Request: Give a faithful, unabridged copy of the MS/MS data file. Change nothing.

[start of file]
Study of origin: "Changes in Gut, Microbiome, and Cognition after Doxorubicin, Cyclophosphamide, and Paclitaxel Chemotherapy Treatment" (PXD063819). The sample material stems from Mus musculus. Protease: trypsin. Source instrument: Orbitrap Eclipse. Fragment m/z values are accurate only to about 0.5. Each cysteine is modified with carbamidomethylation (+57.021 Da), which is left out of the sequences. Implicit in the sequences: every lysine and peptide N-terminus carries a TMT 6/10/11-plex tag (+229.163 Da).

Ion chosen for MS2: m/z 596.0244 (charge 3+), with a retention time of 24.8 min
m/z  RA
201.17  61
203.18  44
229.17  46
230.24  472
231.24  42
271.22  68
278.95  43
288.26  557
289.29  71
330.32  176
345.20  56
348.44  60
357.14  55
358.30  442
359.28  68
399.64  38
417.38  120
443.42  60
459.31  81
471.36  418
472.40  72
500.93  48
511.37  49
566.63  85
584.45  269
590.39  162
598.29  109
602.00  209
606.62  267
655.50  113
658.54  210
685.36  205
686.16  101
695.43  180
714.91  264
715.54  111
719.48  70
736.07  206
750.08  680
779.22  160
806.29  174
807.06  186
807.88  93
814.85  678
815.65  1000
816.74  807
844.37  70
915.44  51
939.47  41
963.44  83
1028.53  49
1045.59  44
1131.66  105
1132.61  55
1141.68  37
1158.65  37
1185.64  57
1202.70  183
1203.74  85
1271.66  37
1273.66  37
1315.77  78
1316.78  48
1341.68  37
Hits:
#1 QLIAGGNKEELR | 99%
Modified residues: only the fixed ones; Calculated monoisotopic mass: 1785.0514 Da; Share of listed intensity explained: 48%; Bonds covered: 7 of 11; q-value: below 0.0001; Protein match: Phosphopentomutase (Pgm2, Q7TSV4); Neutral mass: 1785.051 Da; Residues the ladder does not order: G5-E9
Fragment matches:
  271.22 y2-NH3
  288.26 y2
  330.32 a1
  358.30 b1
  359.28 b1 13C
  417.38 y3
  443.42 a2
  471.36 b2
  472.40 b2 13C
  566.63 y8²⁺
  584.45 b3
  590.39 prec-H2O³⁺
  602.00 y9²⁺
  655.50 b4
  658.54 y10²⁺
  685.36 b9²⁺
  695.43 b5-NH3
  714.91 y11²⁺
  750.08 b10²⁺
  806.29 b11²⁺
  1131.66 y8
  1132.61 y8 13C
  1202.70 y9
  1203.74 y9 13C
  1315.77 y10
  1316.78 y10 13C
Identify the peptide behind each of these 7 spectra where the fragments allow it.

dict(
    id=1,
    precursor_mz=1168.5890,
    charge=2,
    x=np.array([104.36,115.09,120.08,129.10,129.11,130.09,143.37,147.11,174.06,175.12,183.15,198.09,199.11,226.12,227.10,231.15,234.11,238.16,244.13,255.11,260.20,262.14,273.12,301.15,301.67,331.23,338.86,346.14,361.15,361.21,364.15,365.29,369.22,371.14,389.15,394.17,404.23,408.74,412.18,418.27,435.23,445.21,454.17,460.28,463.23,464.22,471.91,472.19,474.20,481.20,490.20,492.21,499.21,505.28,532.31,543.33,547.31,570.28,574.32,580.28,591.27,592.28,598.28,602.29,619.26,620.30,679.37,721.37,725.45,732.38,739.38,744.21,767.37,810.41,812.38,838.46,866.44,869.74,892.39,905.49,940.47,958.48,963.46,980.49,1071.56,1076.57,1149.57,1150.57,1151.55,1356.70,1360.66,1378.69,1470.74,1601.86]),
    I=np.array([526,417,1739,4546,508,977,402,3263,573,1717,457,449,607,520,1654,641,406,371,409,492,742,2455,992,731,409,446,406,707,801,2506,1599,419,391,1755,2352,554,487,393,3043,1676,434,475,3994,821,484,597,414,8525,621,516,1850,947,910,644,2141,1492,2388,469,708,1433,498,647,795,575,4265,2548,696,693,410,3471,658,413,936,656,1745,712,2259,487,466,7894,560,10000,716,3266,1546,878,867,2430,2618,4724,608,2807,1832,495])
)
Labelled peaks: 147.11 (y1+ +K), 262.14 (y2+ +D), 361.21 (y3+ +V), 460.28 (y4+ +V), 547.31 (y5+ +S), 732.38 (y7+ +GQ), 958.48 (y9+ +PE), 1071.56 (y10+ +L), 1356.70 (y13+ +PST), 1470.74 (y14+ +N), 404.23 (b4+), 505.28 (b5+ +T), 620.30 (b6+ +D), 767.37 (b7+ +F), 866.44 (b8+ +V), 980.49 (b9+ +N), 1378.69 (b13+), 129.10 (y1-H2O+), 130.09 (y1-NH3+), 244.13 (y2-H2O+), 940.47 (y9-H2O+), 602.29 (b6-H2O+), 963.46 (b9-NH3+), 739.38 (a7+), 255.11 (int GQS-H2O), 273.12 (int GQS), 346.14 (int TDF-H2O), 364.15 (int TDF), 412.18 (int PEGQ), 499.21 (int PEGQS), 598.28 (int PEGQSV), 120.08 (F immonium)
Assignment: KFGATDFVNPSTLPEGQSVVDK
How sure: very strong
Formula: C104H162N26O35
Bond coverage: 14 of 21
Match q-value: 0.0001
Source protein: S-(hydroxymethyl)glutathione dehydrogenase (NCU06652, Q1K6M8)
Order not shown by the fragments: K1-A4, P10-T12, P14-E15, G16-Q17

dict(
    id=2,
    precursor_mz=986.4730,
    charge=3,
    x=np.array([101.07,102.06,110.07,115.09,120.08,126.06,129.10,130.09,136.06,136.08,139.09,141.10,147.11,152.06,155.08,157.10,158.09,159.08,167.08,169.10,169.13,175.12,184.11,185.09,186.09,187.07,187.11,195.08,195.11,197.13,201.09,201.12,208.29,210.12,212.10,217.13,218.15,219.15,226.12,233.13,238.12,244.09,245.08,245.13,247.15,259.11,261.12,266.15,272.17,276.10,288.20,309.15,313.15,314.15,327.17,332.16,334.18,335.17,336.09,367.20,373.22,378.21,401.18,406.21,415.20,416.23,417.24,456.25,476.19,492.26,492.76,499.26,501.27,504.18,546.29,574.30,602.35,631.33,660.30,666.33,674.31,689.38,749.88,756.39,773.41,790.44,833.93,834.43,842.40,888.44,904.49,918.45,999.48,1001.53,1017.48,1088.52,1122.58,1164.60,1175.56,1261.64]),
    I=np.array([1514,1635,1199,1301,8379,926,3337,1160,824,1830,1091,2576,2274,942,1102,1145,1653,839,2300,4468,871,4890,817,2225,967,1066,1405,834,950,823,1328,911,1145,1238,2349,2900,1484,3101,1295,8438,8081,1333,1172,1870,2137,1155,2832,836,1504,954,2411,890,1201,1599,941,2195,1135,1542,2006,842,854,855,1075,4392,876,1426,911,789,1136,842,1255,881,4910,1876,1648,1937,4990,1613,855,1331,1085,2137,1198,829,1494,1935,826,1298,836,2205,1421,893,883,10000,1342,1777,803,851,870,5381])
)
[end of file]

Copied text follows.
Study of origin: "Changes in Gut, Microbiome, and Cognition after Doxorubicin, Cyclophosphamide, and Paclitaxel Chemotherapy Treatment" (PXD063819). The sample material stems from Mus musculus. Protease: trypsin. Source instrument: Orbitrap Eclipse. Fragment m/z values are accurate only to about 0.5. Each cysteine is modified with carbamidomethylation (+57.021 Da), which is left out of the sequences. Implicit in the sequences: every lysine and peptide N-terminus carries a TMT 6/10/11-plex tag (+229.163 Da).

Ion chosen for MS2: m/z 596.0244 (charge 3+), with a retention time of 24.8 min
m/z  RA
201.17  61
203.18  44
229.17  46
230.24  472
231.24  42
271.22  68
278.95  43
288.26  557
289.29  71
330.32  176
345.20  56
348.44  60
357.14  55
358.30  442
359.28  68
399.64  38
417.38  120
443.42  60
459.31  81
471.36  418
472.40  72
500.93  48
511.37  49
566.63  85
584.45  269
590.39  162
598.29  109
602.00  209
606.62  267
655.50  113
658.54  210
685.36  205
686.16  101
695.43  180
714.91  264
715.54  111
719.48  70
736.07  206
750.08  680
779.22  160
806.29  174
807.06  186
807.88  93
814.85  678
815.65  1000
816.74  807
844.37  70
915.44  51
939.47  41
963.44  83
1028.53  49
1045.59  44
1131.66  105
1132.61  55
1141.68  37
1158.65  37
1185.64  57
1202.70  183
1203.74  85
1271.66  37
1273.66  37
1315.77  78
1316.78  48
1341.68  37
Hits:
#1 QLIAGGNKEELR | 99%
Modified residues: only the fixed ones; Calculated monoisotopic mass: 1785.0514 Da; Share of listed intensity explained: 48%; Bonds covered: 7 of 11; q-value: below 0.0001; Protein match: Phosphopentomutase (Pgm2, Q7TSV4); Neutral mass: 1785.051 Da; Residues the ladder does not order: G5-E9
Fragment matches:
  271.22 y2-NH3
  288.26 y2
  330.32 a1
  358.30 b1
  359.28 b1 13C
  417.38 y3
  443.42 a2
  471.36 b2
  472.40 b2 13C
  566.63 y8²⁺
  584.45 b3
  590.39 prec-H2O³⁺
  602.00 y9²⁺
  655.50 b4
  658.54 y10²⁺
  685.36 b9²⁺
  695.43 b5-NH3
  714.91 y11²⁺
  750.08 b10²⁺
  806.29 b11²⁺
  1131.66 y8
  1132.61 y8 13C
  1202.70 y9
  1203.74 y9 13C
  1315.77 y10
  1316.78 y10 13C
Identify the peptide behind each of these 7 spectra where the fragments allow it.

dict(
    id=1,
    precursor_mz=1168.5890,
    charge=2,
    x=np.array([104.36,115.09,120.08,129.10,129.11,130.09,143.37,147.11,174.06,175.12,183.15,198.09,199.11,226.12,227.10,231.15,234.11,238.16,244.13,255.11,260.20,262.14,273.12,301.15,301.67,331.23,338.86,346.14,361.15,361.21,364.15,365.29,369.22,371.14,389.15,394.17,404.23,408.74,412.18,418.27,435.23,445.21,454.17,460.28,463.23,464.22,471.91,472.19,474.20,481.20,490.20,492.21,499.21,505.28,532.31,543.33,547.31,570.28,574.32,580.28,591.27,592.28,598.28,602.29,619.26,620.30,679.37,721.37,725.45,732.38,739.38,744.21,767.37,810.41,812.38,838.46,866.44,869.74,892.39,905.49,940.47,958.48,963.46,980.49,1071.56,1076.57,1149.57,1150.57,1151.55,1356.70,1360.66,1378.69,1470.74,1601.86]),
    I=np.array([526,417,1739,4546,508,977,402,3263,573,1717,457,449,607,520,1654,641,406,371,409,492,742,2455,992,731,409,446,406,707,801,2506,1599,419,391,1755,2352,554,487,393,3043,1676,434,475,3994,821,484,597,414,8525,621,516,1850,947,910,644,2141,1492,2388,469,708,1433,498,647,795,575,4265,2548,696,693,410,3471,658,413,936,656,1745,712,2259,487,466,7894,560,10000,716,3266,1546,878,867,2430,2618,4724,608,2807,1832,495])
)
Labelled peaks: 147.11 (y1+ +K), 262.14 (y2+ +D), 361.21 (y3+ +V), 460.28 (y4+ +V), 547.31 (y5+ +S), 732.38 (y7+ +GQ), 958.48 (y9+ +PE), 1071.56 (y10+ +L), 1356.70 (y13+ +PST), 1470.74 (y14+ +N), 404.23 (b4+), 505.28 (b5+ +T), 620.30 (b6+ +D), 767.37 (b7+ +F), 866.44 (b8+ +V), 980.49 (b9+ +N), 1378.69 (b13+), 129.10 (y1-H2O+), 130.09 (y1-NH3+), 244.13 (y2-H2O+), 940.47 (y9-H2O+), 602.29 (b6-H2O+), 963.46 (b9-NH3+), 739.38 (a7+), 255.11 (int GQS-H2O), 273.12 (int GQS), 346.14 (int TDF-H2O), 364.15 (int TDF), 412.18 (int PEGQ), 499.21 (int PEGQS), 598.28 (int PEGQSV), 120.08 (F immonium)
Assignment: KFGATDFVNPSTLPEGQSVVDK
How sure: very strong
Formula: C104H162N26O35
Bond coverage: 14 of 21
Match q-value: 0.0001
Source protein: S-(hydroxymethyl)glutathione dehydrogenase (NCU06652, Q1K6M8)
Order not shown by the fragments: K1-A4, P10-T12, P14-E15, G16-Q17

dict(
    id=2,
    precursor_mz=986.4730,
    charge=3,
    x=np.array([101.07,102.06,110.07,115.09,120.08,126.06,129.10,130.09,136.06,136.08,139.09,141.10,147.11,152.06,155.08,157.10,158.09,159.08,167.08,169.10,169.13,175.12,184.11,185.09,186.09,187.07,187.11,195.08,195.11,197.13,201.09,201.12,208.29,210.12,212.10,217.13,218.15,219.15,226.12,233.13,238.12,244.09,245.08,245.13,247.15,259.11,261.12,266.15,272.17,276.10,288.20,309.15,313.15,314.15,327.17,332.16,334.18,335.17,336.09,367.20,373.22,378.21,401.18,406.21,415.20,416.23,417.24,456.25,476.19,492.26,492.76,499.26,501.27,504.18,546.29,574.30,602.35,631.33,660.30,666.33,674.31,689.38,749.88,756.39,773.41,790.44,833.93,834.43,842.40,888.44,904.49,918.45,999.48,1001.53,1017.48,1088.52,1122.58,1164.60,1175.56,1261.64]),
    I=np.array([1514,1635,1199,1301,8379,926,3337,1160,824,1830,1091,2576,2274,942,1102,1145,1653,839,2300,4468,871,4890,817,2225,967,1066,1405,834,950,823,1328,911,1145,1238,2349,2900,1484,3101,1295,8438,8081,1333,1172,1870,2137,1155,2832,836,1504,954,2411,890,1201,1599,941,2195,1135,1542,2006,842,854,855,1075,4392,876,1426,911,789,1136,842,1255,881,4910,1876,1648,1937,4990,1613,855,1331,1085,2137,1198,829,1494,1935,826,1298,836,2205,1421,893,883,10000,1342,1777,803,851,870,5381])
)